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Re: ACTION-457: Give overview of why logotypes are interesting in security considerations section

From: Thomas Roessler <tlr@w3.org>
Date: Fri, 20 Jun 2008 11:31:35 +0200
To: "Hallam-Baker, Phillip" <pbaker@verisign.com>
Cc: public-wsc-wg@w3.org
Message-ID: <20080620093135.GP306@iCoaster.does-not-exist.org>

On 2008-06-19 19:34:45 -0700, Phillip Hallam-Baker wrote:

> Certificate Logotype Data

> Where the security of a Web interaction depends on the reliable
> interpretation of the subject identity, the usability of the
> identifier chosen to represent that identity is of great
> importance. A DNS name is an identifier created for the purpose
> of specifying network hosts and is optimized for that purpose, in
> particular ease of entry is given priority over ease of
> interpretation. Likewise, the X.500 Distinguished Names employed
> in X.509 digital certificates are a technical construct designed
> to support the needs of the network directory.
> The form of identifier that corporations in particular have
> adopted for representing their identity is the logo. A logo is an
> image that is designed to communicate the identity of the party
> that uses it. Many corporations and other enterprises invest
> enormous amounts of time, effort and money to develop and promote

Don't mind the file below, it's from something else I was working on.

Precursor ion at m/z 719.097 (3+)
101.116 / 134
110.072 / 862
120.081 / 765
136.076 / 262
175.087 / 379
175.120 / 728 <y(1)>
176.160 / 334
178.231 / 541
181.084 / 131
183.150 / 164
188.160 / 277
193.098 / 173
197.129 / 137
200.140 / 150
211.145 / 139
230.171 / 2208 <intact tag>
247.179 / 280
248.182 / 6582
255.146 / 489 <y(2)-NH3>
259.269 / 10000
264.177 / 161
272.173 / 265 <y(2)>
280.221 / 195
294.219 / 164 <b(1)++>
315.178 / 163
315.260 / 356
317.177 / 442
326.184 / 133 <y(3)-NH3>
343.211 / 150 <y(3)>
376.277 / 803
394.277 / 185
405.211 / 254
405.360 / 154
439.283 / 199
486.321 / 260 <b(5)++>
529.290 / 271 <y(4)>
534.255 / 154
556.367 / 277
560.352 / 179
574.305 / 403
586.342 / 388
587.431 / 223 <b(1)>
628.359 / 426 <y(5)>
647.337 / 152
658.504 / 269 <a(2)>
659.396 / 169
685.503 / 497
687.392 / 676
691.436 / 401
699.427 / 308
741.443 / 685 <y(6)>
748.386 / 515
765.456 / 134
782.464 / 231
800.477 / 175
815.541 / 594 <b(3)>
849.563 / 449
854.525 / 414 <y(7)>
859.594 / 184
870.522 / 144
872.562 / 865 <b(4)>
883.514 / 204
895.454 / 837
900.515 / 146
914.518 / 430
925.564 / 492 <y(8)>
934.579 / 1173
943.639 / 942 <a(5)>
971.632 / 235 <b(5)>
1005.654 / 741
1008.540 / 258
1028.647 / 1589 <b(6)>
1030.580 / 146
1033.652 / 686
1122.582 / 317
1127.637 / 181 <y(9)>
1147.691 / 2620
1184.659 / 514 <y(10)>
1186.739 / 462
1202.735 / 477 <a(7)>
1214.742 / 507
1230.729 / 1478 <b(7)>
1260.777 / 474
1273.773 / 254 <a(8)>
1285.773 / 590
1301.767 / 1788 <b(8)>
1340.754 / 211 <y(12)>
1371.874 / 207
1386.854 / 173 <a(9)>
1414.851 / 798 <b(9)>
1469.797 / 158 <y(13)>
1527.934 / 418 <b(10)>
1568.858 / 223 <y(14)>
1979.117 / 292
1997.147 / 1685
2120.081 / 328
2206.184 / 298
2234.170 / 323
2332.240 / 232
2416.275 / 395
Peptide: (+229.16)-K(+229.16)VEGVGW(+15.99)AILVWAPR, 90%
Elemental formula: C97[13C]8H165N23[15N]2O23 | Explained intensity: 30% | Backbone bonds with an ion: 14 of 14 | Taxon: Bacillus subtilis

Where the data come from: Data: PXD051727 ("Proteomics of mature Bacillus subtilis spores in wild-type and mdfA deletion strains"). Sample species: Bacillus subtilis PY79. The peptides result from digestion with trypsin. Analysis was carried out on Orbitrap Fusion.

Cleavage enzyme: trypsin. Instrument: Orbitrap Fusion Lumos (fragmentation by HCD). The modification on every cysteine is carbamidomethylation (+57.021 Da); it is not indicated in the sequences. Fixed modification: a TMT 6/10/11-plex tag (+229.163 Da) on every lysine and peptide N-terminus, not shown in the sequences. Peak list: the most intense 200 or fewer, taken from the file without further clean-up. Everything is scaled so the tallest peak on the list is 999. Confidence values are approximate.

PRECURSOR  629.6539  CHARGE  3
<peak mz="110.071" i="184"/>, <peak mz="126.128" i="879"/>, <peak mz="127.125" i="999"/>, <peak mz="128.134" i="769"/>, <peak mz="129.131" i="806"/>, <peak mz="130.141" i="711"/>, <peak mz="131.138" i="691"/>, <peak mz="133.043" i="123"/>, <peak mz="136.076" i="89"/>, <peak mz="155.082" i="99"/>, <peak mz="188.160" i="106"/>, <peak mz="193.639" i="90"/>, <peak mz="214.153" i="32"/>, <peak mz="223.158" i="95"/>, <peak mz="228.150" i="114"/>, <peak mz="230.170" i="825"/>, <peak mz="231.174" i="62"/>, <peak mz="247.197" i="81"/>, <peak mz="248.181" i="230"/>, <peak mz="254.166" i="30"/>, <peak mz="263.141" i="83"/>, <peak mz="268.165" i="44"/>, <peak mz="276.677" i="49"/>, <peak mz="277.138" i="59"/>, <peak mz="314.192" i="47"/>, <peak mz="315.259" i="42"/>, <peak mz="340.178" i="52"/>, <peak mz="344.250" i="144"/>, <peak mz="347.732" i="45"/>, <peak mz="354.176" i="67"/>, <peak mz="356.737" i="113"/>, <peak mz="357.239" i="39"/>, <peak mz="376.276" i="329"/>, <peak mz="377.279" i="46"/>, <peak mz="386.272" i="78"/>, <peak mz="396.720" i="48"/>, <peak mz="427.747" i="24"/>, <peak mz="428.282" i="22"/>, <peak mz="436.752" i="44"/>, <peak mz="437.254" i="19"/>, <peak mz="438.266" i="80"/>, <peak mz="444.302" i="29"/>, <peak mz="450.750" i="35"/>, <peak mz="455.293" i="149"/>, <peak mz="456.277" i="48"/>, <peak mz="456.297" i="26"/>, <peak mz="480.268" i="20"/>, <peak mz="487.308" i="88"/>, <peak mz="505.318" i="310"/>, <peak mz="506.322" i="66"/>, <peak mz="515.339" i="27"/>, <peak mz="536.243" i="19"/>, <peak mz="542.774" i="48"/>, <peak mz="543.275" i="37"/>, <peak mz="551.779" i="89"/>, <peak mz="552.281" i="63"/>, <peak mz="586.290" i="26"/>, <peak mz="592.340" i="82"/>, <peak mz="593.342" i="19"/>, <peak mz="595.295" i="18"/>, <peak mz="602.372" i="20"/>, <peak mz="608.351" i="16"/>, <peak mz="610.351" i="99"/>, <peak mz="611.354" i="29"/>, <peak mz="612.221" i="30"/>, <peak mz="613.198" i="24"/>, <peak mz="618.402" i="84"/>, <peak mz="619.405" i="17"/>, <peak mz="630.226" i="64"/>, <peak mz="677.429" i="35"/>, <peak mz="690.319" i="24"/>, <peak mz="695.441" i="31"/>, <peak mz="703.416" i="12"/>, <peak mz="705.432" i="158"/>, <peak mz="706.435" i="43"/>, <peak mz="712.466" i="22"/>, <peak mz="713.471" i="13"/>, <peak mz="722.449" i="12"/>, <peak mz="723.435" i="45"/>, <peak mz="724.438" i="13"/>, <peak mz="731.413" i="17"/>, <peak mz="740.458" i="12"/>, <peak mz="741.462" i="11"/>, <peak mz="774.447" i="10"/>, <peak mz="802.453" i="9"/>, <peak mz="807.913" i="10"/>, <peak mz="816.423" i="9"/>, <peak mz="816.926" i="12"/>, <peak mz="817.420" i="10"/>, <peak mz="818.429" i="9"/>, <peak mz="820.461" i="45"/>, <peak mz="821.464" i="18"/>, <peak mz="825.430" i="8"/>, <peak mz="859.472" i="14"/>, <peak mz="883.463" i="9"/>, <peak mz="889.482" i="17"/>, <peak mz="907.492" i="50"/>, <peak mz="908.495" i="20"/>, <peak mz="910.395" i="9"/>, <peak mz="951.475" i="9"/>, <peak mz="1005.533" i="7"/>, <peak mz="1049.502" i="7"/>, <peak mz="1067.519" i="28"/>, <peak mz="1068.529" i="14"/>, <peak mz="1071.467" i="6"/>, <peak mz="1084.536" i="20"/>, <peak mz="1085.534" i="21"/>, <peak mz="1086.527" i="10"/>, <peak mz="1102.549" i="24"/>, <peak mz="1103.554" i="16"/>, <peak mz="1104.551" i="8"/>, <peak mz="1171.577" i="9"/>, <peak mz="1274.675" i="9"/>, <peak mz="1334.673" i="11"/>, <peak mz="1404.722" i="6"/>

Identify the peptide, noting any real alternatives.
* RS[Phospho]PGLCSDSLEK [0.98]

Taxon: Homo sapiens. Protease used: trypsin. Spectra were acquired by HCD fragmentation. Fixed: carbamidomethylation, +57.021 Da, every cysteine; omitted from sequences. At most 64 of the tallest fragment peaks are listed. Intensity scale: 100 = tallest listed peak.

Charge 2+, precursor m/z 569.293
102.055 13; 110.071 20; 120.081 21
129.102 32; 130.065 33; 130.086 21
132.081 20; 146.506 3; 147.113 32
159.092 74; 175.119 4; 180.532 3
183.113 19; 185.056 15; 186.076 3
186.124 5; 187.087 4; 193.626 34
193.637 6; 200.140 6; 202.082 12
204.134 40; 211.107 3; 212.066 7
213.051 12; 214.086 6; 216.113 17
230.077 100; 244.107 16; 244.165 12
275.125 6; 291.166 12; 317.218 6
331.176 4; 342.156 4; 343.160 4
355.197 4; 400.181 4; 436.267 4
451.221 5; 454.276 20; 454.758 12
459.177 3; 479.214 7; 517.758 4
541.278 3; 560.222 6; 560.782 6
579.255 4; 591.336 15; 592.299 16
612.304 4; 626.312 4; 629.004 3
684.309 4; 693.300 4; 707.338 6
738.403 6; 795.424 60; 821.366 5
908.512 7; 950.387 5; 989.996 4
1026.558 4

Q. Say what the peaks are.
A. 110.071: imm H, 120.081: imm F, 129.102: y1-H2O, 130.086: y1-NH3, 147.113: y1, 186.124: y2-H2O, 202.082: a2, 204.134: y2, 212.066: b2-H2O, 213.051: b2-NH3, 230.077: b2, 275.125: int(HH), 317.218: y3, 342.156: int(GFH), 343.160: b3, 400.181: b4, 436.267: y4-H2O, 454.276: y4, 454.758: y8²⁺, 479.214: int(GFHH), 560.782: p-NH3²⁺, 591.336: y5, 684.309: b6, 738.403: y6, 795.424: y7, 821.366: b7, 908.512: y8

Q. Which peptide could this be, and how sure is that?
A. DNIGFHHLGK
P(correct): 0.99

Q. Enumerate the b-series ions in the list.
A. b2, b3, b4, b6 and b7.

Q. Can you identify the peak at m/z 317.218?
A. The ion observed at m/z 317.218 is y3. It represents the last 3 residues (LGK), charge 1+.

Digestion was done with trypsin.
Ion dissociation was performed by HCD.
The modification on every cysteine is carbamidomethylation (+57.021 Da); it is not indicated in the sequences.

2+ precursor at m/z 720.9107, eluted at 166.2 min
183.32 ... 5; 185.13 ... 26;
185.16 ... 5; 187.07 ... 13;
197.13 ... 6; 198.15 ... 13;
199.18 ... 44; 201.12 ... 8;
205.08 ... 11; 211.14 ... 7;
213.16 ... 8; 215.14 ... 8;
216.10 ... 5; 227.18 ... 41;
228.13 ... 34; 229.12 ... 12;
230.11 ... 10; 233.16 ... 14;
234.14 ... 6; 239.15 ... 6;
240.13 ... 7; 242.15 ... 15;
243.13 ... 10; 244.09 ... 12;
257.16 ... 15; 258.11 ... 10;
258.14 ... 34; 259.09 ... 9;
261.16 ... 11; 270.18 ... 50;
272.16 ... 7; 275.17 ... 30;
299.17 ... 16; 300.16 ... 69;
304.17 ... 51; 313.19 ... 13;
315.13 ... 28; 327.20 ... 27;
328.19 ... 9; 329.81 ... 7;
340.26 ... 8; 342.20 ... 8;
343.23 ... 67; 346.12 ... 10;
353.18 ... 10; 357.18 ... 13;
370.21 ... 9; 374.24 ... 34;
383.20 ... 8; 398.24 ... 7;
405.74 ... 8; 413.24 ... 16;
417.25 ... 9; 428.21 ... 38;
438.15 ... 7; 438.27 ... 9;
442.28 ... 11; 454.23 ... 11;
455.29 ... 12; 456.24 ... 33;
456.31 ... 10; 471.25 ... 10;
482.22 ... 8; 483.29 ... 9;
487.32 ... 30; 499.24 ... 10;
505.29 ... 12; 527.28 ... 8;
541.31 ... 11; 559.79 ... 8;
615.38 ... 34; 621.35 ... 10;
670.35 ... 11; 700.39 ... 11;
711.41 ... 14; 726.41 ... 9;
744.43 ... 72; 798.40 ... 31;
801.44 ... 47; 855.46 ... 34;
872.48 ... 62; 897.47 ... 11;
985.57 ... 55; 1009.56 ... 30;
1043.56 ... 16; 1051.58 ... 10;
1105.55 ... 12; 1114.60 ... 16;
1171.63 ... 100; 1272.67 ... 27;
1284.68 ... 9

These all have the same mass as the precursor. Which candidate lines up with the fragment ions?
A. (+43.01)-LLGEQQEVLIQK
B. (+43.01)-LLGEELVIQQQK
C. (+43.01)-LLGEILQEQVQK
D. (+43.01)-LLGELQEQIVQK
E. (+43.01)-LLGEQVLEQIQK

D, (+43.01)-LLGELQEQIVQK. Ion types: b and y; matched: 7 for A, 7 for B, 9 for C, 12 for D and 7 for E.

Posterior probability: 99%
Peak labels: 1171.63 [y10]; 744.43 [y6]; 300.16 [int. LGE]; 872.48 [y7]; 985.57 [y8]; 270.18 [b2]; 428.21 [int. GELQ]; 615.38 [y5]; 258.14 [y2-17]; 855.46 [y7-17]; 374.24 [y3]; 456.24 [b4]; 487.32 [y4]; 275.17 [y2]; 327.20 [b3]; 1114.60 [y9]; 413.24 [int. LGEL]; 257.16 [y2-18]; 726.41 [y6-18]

> logos that are instantly recognizable. 
> The PKIX Logotype extension allows the use of image or audio data
> to represent the certificate subject, the certificate issuer and
> assertions that the subject is a member of certain specified
> communities. The image or audio data is securely incorporated
> into the certificate by a URL reference and a cryptographically
> secure message digest of the data.
> Presentation of Logotype information from a PKIX certificate may
> allow more effective representation of the subject and/or issuer
> identity and membership of community groups, provided that:
> * The logo information is presented in a manner that the user is
> likely to take notice of in the necessary circumstances
> * The logo information is presented through a secure channel that
> cannot be spoofed or emulated by an attacker.
> In addition any technique that makes a subject identity assertion
> more usable to the user is likely to increase the users
> confidence in that identity and thus their reliance. 

I'm fine with the text (and with including it), except for this:

> Subject logotype data MUST NOT be presented to the user without
> caveat unless it is contained in an Augmented Assurance
> certificate.

While I agree with the spirit of this statement, I don't like the
idea of adding conformance language after a resolution to go to last
call; I also think this is redundant with the material here:


Thomas Roessler, W3C  <tlr@w3.org>
Received on Friday, 20 June 2008 09:32:15 UTC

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